I. Introduction

The 2009–10 crisis in Europe has unmasked the vulnerability of its public finances. Following the 2009 global downturn, which led to deteriorating public finances and weak growth in many European countries, in April-May 2010, markets began to question the ability of some euro-zone members to make good on their debt payments to creditors. This resulted in temporary panic, with spiking spreads on government bonds. What this episode reflected was a manifestation of the unyielding force of what economists call “the intertemporal budget constraint,” which requires governments to be able to generate enough fiscal surpluses in the future (in excess of their interest payment needs) to meet their current (net) debt obligations. Often thought of as a mere theoretical concept that only applies in the long run, this constraint can become binding much sooner, if fiscal imbalances, coupled with a weak outlook, become so large that they are no longer thought of as sustainable, thus telescoping problems seemingly operating on a long-term horizon back into the present. In the recent European case, this led to an EU-IMF support package for one of the euro-zone members and a large EU-ECB-IMF stabilization package for the euro zone.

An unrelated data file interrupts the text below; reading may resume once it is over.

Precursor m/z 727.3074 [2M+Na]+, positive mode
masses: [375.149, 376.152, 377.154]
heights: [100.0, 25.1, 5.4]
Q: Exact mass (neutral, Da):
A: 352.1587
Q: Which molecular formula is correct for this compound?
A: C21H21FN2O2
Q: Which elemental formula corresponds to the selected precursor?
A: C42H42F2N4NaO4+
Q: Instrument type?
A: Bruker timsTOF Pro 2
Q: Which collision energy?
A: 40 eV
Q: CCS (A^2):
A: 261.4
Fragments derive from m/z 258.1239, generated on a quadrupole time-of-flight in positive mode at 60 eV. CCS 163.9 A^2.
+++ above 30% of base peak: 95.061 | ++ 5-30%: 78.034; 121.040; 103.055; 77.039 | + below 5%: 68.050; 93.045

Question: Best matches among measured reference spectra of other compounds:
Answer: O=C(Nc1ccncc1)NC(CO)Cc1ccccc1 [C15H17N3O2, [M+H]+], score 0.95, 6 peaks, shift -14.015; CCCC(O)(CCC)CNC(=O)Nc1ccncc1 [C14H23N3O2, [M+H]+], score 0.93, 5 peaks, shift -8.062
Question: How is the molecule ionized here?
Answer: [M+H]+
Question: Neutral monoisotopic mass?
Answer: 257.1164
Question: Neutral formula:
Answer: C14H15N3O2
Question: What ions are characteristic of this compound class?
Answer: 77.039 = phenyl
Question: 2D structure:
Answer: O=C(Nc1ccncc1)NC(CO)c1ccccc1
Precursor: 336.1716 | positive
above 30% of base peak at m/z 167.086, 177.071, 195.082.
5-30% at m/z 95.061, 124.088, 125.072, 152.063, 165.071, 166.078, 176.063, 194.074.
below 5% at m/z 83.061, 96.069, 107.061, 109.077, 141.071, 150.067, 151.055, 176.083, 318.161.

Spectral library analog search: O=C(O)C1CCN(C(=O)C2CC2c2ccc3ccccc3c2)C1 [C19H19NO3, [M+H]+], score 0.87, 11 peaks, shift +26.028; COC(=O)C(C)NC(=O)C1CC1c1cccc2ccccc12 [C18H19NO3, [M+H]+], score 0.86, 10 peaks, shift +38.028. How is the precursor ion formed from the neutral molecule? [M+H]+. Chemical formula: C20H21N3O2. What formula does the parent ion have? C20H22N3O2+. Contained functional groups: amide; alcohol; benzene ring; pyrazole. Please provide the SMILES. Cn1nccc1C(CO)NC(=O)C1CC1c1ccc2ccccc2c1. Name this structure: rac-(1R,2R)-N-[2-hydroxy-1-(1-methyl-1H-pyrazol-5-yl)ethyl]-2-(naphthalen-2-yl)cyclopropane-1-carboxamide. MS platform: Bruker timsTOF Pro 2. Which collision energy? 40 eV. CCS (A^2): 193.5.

Traditional fiscal indicators do not always correctly capture the “true” state of public finances. Such indicators—including different measures of deficits (overall, primary, structural), gross debt, and even public sector financial net worth—are generally used to quantify the effects of past and current policies and events on countries’ current fiscal positions. But, being backward-looking by definition, these deficit and debt indicators miss the implications of current policies for future public finances. Such implications can be significant, including when population aging is expected to pose additional large fiscal costs, as is the case in many countries, including in Europe. Consequently, traditional indicators offer only a partial picture of public finances and do not take into account information that can be important and is already available.2 Moreover, by lacking a forward-looking component, they are also not directly linked to the above-mentioned intertemporal budget constraint, which, when binding, can have large economic repercussions.